1 Memory's Tower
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WE lived in the Orange Free State.

My father was Chief Justice in Sir John Brand's time and subsequently, in 1887, was himself elected President of the Republic.

Our home was at Bloemfontein, the State capital, and here my brothers and I grew up. There were five of us, two- older and two younger than myself, and we led a pleasant Tom sawyer-like existence such as falls to the lot of few boys nowadays. We learned to ride, shoot, and swim almost as soon as we could walk, and there was a string of hardy Basuto ponies in the stables, on which we were often away for weeks at a time, riding over the game-covered plains by day, and sleeping under the stars at night, hunting, fishing and camping to our heart's content, and clattering home again when we had had our fill.

Sometimes my father took us with him on his long tours into the remoter districts, where there was more hunting and more camping, and great wapenshaws, held by the Boer commandos to do him honour. Our small country was a model one. There were no political parties, nor until after the Jameson Raid of I895 was there any bad blood between the Dutch and the English. We had no railways, and the noise of the outside world reached us but faintly, so that in our quiet way we were a contented community, isolated hundreds of miles from the seaboard.

In 1894, when I was twelve years old, we were taken to Europe. It was a wonderful experience for inland-bred boys' to journey to the Coast, to cross the ocean in a ship, and to see the great crowds and cities of the old world. We went first of all to England, where we stayed for a while in London, marvelling at the things we saw. Thence to Amsterdam to visit the senior branch of our family, that had remained in Holland when our ancestors emigrated to South Africa long ago. The head of the old stock lived in a house on the Heerengracht; a wealthy man apparently, for he kept many servants and had fine paintings on his walls.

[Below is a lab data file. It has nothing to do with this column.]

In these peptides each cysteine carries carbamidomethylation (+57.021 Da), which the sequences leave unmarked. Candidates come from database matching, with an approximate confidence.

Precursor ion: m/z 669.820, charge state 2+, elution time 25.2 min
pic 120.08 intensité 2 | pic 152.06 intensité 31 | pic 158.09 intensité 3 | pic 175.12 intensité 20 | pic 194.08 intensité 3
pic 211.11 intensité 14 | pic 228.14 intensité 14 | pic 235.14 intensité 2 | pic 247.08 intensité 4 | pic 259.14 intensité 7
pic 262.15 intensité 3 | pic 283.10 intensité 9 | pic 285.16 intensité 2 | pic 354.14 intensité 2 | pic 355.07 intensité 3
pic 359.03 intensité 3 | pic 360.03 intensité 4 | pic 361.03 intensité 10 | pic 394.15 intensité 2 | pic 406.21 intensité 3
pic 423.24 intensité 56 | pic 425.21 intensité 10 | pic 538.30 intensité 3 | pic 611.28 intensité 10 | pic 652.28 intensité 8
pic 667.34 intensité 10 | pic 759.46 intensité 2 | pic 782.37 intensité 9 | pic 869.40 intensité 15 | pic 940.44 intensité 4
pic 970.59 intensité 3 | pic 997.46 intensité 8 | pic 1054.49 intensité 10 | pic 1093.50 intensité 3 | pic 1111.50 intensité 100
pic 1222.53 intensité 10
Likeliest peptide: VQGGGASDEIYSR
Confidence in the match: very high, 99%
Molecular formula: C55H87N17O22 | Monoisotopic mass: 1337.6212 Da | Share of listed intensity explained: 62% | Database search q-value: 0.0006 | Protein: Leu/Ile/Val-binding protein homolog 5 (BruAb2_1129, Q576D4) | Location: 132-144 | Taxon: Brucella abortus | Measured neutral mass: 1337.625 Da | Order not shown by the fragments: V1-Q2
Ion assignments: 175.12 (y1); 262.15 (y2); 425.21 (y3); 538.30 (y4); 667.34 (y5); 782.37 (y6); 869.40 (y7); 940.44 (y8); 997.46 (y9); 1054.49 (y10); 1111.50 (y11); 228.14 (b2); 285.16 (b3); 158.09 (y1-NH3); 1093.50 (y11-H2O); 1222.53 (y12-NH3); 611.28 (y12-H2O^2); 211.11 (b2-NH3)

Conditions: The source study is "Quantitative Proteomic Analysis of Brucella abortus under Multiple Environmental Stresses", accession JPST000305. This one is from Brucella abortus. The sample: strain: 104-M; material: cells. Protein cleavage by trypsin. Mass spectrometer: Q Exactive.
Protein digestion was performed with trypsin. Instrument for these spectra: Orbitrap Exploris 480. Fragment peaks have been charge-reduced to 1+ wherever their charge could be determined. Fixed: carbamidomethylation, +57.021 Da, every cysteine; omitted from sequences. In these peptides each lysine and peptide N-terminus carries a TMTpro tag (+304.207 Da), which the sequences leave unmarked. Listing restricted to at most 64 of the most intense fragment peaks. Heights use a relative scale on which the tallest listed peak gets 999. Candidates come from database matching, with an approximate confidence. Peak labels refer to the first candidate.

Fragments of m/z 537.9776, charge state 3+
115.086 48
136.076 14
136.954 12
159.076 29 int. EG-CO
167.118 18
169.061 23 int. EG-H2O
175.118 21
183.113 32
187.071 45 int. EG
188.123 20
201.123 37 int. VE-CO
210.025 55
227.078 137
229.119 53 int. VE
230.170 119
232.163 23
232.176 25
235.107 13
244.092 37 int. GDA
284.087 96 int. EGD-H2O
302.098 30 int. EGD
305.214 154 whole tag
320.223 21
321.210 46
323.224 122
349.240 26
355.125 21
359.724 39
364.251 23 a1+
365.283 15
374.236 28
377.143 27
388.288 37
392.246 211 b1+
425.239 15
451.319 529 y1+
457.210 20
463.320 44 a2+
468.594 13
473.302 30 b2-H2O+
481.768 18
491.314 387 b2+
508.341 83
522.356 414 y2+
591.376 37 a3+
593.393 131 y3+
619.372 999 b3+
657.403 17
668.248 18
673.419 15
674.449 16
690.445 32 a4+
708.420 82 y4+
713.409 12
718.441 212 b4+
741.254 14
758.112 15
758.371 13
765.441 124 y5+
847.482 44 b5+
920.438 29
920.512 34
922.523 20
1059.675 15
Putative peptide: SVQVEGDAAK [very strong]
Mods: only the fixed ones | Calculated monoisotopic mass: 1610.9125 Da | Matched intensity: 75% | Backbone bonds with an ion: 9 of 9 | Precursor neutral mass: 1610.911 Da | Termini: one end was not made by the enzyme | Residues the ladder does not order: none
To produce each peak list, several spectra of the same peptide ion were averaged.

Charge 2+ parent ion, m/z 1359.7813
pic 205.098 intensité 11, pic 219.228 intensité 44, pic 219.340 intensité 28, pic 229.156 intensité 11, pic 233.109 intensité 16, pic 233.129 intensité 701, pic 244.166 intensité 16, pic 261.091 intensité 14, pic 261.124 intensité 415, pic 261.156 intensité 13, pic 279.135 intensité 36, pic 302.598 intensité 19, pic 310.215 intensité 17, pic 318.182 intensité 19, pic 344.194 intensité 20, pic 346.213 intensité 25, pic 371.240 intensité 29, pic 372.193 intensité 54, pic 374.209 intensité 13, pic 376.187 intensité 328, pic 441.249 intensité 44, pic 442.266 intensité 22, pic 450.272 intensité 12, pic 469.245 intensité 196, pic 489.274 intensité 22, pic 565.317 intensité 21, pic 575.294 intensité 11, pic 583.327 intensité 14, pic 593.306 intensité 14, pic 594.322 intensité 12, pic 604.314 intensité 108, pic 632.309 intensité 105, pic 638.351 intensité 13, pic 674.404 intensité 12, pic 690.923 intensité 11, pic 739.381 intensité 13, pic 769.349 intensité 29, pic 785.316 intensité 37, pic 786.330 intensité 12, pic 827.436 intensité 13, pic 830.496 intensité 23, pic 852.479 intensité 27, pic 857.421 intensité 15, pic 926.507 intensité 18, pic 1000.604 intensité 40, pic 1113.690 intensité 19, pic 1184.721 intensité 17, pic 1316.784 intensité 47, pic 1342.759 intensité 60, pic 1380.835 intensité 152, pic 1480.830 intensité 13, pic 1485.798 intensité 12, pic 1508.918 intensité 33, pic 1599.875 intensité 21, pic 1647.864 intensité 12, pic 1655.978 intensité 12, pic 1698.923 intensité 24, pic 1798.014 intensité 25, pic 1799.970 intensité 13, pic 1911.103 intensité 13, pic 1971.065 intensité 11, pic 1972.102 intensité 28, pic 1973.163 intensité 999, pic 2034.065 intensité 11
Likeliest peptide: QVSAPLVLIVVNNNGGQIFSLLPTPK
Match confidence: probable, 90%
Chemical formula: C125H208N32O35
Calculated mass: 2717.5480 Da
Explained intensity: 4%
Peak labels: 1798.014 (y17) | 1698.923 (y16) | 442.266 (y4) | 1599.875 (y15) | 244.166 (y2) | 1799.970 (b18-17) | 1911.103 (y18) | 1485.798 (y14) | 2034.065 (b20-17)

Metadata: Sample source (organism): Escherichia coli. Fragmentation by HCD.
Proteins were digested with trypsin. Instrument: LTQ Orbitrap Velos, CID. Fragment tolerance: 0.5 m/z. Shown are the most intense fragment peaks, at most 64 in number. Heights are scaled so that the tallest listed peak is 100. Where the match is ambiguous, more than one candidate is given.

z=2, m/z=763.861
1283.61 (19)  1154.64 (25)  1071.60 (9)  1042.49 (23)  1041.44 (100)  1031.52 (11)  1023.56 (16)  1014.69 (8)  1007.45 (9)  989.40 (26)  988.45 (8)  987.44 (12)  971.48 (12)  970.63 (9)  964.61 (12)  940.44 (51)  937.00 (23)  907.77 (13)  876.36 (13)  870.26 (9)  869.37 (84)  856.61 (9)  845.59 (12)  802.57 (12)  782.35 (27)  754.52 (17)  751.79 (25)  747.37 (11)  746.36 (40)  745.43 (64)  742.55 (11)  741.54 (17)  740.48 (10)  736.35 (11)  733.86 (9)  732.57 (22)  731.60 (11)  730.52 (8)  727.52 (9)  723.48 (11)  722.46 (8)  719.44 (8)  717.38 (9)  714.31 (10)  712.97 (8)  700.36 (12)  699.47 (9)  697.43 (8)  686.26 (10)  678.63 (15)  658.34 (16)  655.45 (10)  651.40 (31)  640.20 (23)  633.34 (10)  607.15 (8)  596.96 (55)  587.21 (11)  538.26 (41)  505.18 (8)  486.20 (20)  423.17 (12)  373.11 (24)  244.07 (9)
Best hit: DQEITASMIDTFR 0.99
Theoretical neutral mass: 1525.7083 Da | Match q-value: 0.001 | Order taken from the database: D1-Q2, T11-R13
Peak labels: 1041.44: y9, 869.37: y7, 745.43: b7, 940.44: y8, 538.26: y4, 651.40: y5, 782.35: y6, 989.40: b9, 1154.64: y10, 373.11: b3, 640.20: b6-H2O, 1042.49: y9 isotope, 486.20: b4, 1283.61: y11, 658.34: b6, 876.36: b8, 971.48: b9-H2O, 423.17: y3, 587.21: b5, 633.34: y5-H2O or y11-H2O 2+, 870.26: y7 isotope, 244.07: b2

As our republic had taken its name from the House of Orange, my father was well received by the little Queen of the Netherlands, and the Court and people made much of us. Next, we travelled to Paris to meet Casimir-Perier, the newly elected President of the French. He took us to lay a wreath on the grave of Sadi Carnot, his Predecessor, lately assassinated by an anarchist at Lyons. From there we went to Brussels to see Monsieur Jesslein, our Consul. His house stood in the rue de la Blanchisserie, and he told us it was the one in which the Duchess of Richmond had given her famous ball on the eve of Waterloo. We were presented to King Leopold, an old man with a hooked nose and a long white beard, who extended only his little finger in greeting, perhaps because we belonged to a republic.

From Belgium we went to Hamburg to take ship across the North Sea to Edinburgh, and from there to visit the Cathcarts at Auchindrayne on the River Doon. My father had studied law in Scotland and my grandfather before him had studied agriculture, and they had both spent much time at Auchindrayne, so my father wished his sons in turn to carry on the tradition of friendship which for clearly a hundred years linked the two families.